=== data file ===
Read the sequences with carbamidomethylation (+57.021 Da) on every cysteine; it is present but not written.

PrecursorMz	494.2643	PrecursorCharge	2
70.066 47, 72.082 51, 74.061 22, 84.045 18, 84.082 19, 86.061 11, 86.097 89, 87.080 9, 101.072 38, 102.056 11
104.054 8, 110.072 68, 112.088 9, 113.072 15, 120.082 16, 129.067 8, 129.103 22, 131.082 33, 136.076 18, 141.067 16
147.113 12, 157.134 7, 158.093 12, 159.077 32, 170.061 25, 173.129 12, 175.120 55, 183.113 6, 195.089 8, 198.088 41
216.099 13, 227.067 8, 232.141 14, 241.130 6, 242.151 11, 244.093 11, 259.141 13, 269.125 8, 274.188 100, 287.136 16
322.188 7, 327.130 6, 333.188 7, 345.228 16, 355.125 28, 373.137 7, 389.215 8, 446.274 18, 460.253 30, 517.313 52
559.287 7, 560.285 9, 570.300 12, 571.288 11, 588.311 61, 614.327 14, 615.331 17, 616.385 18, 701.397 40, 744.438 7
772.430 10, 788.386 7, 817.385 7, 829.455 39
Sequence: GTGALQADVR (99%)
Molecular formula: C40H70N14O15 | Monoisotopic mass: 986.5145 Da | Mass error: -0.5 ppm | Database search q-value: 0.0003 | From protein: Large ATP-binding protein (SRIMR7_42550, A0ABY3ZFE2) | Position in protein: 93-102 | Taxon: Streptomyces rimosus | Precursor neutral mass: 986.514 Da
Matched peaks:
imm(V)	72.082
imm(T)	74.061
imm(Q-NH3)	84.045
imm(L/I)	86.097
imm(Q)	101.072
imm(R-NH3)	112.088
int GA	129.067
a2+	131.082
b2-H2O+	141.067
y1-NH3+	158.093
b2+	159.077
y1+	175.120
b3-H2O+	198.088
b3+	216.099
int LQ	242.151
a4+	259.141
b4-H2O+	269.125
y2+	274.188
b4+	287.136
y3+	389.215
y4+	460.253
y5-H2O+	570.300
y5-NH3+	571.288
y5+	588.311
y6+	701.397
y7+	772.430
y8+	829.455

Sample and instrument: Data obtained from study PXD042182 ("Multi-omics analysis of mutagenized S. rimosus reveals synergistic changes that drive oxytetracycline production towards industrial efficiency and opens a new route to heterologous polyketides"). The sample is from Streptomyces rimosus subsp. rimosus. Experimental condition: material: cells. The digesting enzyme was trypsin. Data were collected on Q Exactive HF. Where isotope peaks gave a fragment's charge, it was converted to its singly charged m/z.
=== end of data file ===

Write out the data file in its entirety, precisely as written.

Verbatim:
Read the sequences with carbamidomethylation (+57.021 Da) on every cysteine; it is present but not written.

PrecursorMz	494.2643	PrecursorCharge	2
70.066 47, 72.082 51, 74.061 22, 84.045 18, 84.082 19, 86.061 11, 86.097 89, 87.080 9, 101.072 38, 102.056 11
104.054 8, 110.072 68, 112.088 9, 113.072 15, 120.082 16, 129.067 8, 129.103 22, 131.082 33, 136.076 18, 141.067 16
147.113 12, 157.134 7, 158.093 12, 159.077 32, 170.061 25, 173.129 12, 175.120 55, 183.113 6, 195.089 8, 198.088 41
216.099 13, 227.067 8, 232.141 14, 241.130 6, 242.151 11, 244.093 11, 259.141 13, 269.125 8, 274.188 100, 287.136 16
322.188 7, 327.130 6, 333.188 7, 345.228 16, 355.125 28, 373.137 7, 389.215 8, 446.274 18, 460.253 30, 517.313 52
559.287 7, 560.285 9, 570.300 12, 571.288 11, 588.311 61, 614.327 14, 615.331 17, 616.385 18, 701.397 40, 744.438 7
772.430 10, 788.386 7, 817.385 7, 829.455 39
Sequence: GTGALQADVR (99%)
Molecular formula: C40H70N14O15 | Monoisotopic mass: 986.5145 Da | Mass error: -0.5 ppm | Database search q-value: 0.0003 | From protein: Large ATP-binding protein (SRIMR7_42550, A0ABY3ZFE2) | Position in protein: 93-102 | Taxon: Streptomyces rimosus | Precursor neutral mass: 986.514 Da
Matched peaks:
imm(V)	72.082
imm(T)	74.061
imm(Q-NH3)	84.045
imm(L/I)	86.097
imm(Q)	101.072
imm(R-NH3)	112.088
int GA	129.067
a2+	131.082
b2-H2O+	141.067
y1-NH3+	158.093
b2+	159.077
y1+	175.120
b3-H2O+	198.088
b3+	216.099
int LQ	242.151
a4+	259.141
b4-H2O+	269.125
y2+	274.188
b4+	287.136
y3+	389.215
y4+	460.253
y5-H2O+	570.300
y5-NH3+	571.288
y5+	588.311
y6+	701.397
y7+	772.430
y8+	829.455

Sample and instrument: Data obtained from study PXD042182 ("Multi-omics analysis of mutagenized S. rimosus reveals synergistic changes that drive oxytetracycline production towards industrial efficiency and opens a new route to heterologous polyketides"). The sample is from Streptomyces rimosus subsp. rimosus. Experimental condition: material: cells. The digesting enzyme was trypsin. Data were collected on Q Exactive HF. Where isotope peaks gave a fragment's charge, it was converted to its singly charged m/z.